Napoleon’s Paris

Napoleon’s Paris

Author
David Buttery
ARRSE Rating
5 Mushroom Heads
Review by Onetenner

I’d like to start by saying this book was an absolute pleasure to read, it’s written authoritatively, with enthusiasm and an easy pace to follow. To my mind, a lot of books of this ilk can be too stilted and dry, this has a good flow and the author’s clear enthusiasm shines through.

All of that may sound a bit odd for a Guide Book – in reality, it’s much more. There is a very comprehensive guide to the important (and some less so) sites of the era, for me, the value of the book is the telling of the oft-forgotten side to Napoleon Bonaparte - this isn’t some sort of revisionist history telling, trying to re-balance the ‘History is written by the victors’ stance of the historical narratives taught to children in the last century, in my view, it puts meat on the bones of the French Empire, how it came to be after the Revolution and why the French view it as one of their greatest periods in history. The book covers a relatively short period – just sixteen years, so much happened in Europe in that time it feels like it should have taken longer!

Let me explain…

The book itself is a heavyweight – two hundred- and forty-eight-pages including a thorough index and bibliography, approximately A5 sized but printed on paper that you’d expect to be used for a coffee table photo book which gives it a pleasing density and emphasises its contents. There are many well framed recent photos, maps and plates from the period interspersed throughout the text in ten chapters, all of them have their own ‘hidden gems’ within.

Chapter One covers the life and times of Napoleon Bonaparte – or more correctly Napoleone Buonaparte, a descendent of a minor Italian nobility family that settled on Corsica in 1529. It goes on to describe his early life and military training at the Ecole Militare in Paris where he qualified as a Second Lieutenant and got a commission in the La Fere Regiment in Valence. The point is also made that although it was the French Revolution that broke the bonds on the French people, it was Napoleon that conferred the rights they gained into law.

Chapter Two sets out the Grand plan for France and Paris, it also examines the depth of involvement Napoleon had with the details on the ground – some of which was from afar as there was an empire to conquer! I won’t go over every chapter, suffice to say, this book is published by Pen and Sword Military, as such there is plenty to keep those with an interest in the Napoleonic wars turning the pages. Of all the book, I’d have to say that chapter five – The Battle of Paris, was the one I learned the most from, the artillery in the graveyard and the treachery from those Napoleon trusted to keep Paris safe are some of the details I was previously unaware of.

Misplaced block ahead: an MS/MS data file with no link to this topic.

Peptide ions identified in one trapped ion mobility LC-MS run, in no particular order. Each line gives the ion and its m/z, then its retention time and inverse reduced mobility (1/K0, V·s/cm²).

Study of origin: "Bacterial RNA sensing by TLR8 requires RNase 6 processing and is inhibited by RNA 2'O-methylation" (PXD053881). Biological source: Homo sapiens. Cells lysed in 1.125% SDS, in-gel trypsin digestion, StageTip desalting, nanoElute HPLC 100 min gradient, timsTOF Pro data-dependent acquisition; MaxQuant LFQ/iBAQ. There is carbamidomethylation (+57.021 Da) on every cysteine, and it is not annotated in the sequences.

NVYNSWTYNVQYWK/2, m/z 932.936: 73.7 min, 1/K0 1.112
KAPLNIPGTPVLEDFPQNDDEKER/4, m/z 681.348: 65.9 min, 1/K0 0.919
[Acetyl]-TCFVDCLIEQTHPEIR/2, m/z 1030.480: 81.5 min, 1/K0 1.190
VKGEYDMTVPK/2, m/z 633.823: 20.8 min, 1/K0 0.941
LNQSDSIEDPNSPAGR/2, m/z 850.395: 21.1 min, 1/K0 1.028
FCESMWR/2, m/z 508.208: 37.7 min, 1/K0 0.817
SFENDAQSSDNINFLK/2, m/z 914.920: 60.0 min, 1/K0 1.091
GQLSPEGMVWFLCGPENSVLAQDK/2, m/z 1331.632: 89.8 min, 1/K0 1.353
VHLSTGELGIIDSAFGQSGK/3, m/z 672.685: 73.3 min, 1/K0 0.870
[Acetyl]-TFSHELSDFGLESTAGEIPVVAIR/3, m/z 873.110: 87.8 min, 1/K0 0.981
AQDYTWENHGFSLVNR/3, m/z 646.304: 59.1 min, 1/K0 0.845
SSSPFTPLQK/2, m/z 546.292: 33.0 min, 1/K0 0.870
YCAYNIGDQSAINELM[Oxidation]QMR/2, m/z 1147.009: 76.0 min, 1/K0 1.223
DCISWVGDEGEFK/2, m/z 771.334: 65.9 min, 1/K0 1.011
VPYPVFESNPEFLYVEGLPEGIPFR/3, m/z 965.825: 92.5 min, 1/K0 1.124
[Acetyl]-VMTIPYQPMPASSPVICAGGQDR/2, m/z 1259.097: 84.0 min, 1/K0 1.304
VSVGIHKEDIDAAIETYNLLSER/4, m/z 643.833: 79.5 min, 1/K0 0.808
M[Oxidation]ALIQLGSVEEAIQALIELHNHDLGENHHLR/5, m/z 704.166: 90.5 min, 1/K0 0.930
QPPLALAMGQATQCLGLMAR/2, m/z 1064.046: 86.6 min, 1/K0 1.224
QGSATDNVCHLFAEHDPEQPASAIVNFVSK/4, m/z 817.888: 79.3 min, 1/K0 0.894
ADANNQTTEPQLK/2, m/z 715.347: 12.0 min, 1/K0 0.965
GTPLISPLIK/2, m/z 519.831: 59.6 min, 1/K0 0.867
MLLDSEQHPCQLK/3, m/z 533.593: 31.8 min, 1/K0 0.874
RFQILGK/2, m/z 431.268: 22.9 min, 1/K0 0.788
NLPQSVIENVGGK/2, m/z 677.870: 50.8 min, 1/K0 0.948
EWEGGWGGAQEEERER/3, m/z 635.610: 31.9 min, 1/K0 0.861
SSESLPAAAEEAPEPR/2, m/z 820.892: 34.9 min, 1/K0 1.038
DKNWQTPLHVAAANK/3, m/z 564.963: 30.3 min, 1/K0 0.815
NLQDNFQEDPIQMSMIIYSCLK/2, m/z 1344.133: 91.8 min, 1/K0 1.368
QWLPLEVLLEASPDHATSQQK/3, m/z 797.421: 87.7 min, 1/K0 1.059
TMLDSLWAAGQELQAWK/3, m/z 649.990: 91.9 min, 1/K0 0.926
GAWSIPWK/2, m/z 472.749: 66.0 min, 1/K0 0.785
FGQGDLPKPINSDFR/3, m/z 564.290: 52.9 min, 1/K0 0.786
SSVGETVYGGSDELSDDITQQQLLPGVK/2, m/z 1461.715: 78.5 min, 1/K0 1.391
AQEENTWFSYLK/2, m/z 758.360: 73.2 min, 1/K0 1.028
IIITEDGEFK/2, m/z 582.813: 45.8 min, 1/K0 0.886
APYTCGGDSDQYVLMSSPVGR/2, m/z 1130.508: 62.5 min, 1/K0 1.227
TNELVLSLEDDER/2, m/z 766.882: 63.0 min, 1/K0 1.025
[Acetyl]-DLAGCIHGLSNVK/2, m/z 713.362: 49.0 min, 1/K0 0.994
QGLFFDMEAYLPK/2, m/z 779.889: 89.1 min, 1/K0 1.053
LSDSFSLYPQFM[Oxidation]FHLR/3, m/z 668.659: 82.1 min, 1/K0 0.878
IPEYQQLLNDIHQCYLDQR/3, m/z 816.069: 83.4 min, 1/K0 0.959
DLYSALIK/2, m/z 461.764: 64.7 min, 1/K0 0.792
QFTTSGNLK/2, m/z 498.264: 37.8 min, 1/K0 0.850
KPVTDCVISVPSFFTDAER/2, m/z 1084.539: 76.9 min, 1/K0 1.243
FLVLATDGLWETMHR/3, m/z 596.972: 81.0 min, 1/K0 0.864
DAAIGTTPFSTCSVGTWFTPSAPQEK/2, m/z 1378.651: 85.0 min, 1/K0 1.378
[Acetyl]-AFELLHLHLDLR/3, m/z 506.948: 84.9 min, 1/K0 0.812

The chapters that may be considered more traditional for a guide book have a level of detail and historical background that is unexpected in its completeness, although written pre-Covid, there are opening times, restrictions, phone numbers and web addresses along with maps and suggested routes that would make visiting these sites far easier and more complete than the traditional hotel supplied tourist map, for example, it’s possible to visit the top of the Arc de Triomphe and, although it is still a working military school, the Ecole Militaire can be visited on certain days. The location of monuments, graves and tombs of interest is also included along with a good history of Pere Lachaise Cemetery.

Chapter Ten is more of a ‘how to’ for visiting Paris, including travel, hotels, safety etc. Clearly, things have changed since the book was written and a potential visitor will have different challenges to consider to those listed – the same can be said for the opening times for some of the buildings and museums mentioned in the book.

For anyone interested in the history of the period, I can wholeheartedly recommend this book, equally, for anyone who has little knowledge of this period – as the author says in the introduction, “it is always dangerous to assume knowledge so this book is designed to cater for various levels of interest in Napoleon”. – give it a read, I think you’ll be richer for it – if nothing else, there’s lots of ‘pub quiz’, or more likely these days ‘Zoom quiz’ winning material hidden within.

I visited Paris as a child, this book has given me the enthusiasm to go there again, this time with a much better depth of knowledge. It has also given me an appetite to search out more works by the author, I was aware of him previously but somehow never read any of his books, given my Father’s interest in the period he covers – I’m not sure why!

Highly recommended 5/5

Onetenner.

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